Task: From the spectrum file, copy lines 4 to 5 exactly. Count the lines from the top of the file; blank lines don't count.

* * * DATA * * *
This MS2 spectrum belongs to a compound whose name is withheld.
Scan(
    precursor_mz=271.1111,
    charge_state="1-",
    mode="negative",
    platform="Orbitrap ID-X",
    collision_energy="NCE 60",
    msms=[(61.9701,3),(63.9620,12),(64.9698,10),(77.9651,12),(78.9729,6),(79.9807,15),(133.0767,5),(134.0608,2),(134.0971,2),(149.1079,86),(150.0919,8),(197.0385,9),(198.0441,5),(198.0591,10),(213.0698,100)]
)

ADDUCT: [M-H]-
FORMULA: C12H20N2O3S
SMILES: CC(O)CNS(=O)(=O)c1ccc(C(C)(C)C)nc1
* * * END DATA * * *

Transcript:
    charge_state="1-",
    mode="negative",